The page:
Stop Being Your Harshest Critic!
23 May 2018
I recently read one of Carl Richard’s articles – he is an author who publishes a column on Mondays in the New York Times. Carl, in his former lifetime, was a financial advisor. The article is “Free Yourself of Your Harshest Critic, and Plow Ahead,” on Behavior Gap’s website (see the link below) and I recommend that you read it.
I found this article so interesting that I did some further research, and found that self-criticism can become our biggest enemy, preventing us from seeing ourselves clearly, and can stop us from taking the risks that have the potential bring us the greatest rewards.
What, then, can we do to disempower that harsh voice in our heads?
• Stop holding ourselves to unrealistic standards! We should accept that our best work is just that – our best – and, being human, it’s not going to be perfect. The goal should be progress, not perfection. This does not mean our work should not be of excellent quality, and of great value to those we are engaged to assist.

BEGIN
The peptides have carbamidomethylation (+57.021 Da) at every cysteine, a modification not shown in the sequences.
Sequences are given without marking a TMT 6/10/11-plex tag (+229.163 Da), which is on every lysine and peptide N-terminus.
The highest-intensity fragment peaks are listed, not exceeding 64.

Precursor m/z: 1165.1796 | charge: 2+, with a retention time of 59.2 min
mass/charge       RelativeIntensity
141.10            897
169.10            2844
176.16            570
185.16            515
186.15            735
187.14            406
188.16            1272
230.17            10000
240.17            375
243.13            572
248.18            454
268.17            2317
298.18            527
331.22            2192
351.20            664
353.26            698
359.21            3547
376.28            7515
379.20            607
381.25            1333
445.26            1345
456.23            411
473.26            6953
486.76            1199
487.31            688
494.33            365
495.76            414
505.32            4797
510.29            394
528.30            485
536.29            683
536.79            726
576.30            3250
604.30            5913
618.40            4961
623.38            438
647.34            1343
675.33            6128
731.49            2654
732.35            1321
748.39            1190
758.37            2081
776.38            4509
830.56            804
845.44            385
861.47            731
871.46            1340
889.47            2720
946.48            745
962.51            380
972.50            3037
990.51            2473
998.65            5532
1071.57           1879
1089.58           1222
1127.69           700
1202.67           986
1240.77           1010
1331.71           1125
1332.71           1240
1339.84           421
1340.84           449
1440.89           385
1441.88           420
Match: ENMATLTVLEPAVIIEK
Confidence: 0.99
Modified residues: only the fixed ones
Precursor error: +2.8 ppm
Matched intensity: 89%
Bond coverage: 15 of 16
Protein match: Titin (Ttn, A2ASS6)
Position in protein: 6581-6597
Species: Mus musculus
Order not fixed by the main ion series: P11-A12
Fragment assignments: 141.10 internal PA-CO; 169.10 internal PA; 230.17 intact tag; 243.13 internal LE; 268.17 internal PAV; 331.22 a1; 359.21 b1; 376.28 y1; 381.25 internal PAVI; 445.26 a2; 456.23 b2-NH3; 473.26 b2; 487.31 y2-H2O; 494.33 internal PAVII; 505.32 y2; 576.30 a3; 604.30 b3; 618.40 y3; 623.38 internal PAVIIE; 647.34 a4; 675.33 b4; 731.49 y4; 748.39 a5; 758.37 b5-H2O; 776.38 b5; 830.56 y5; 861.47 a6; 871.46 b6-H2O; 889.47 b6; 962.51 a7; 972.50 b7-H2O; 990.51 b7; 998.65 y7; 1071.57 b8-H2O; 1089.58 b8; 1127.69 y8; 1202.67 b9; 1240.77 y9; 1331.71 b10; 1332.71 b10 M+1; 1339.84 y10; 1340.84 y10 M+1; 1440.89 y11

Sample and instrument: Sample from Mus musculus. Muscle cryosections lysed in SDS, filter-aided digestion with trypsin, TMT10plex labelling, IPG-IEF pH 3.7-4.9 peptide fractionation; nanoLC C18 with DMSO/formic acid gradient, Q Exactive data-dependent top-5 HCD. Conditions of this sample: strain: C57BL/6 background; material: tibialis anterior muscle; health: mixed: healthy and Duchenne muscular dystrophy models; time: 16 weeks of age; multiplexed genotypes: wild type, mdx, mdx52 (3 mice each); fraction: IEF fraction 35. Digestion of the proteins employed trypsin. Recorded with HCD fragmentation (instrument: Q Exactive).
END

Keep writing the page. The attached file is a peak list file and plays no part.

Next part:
• Realize that self-criticism can be an emotion stemming from our self-protective mechanism. None of us wants to fail, naturally; we don’t want to hear from others that we are lacking, or failing at a task. Some people’s first inclination is to want to be “safe” from the fear of failure. But failing to take calculated risks, and the reluctance to “put ourselves out there” for the world to see, can prohibit our growth.
• Understand that the energy we spend criticizing ourselves (often in advance of undertaking a meaningful task) is energy we cannot put into the project at hand. I recommend that we find a way to not criticize ourselves before we start, and use that energy in a productive and meaningful manner.
It’s all too easy to allow that inner critic – or that movie that plays in our minds – to derail us from plowing ahead. You are the master of your emotions! Take the next step, and start your next project with zest and gusto.
I truly believe we are called upon to be the best version of ourselves, to be of service to others, and that we have a duty – a moral obligation – to do excellent work. To that end, let’s forgive ourselves for being imperfect, and free ourselves to act, to move ahead, to take risks, and to improve.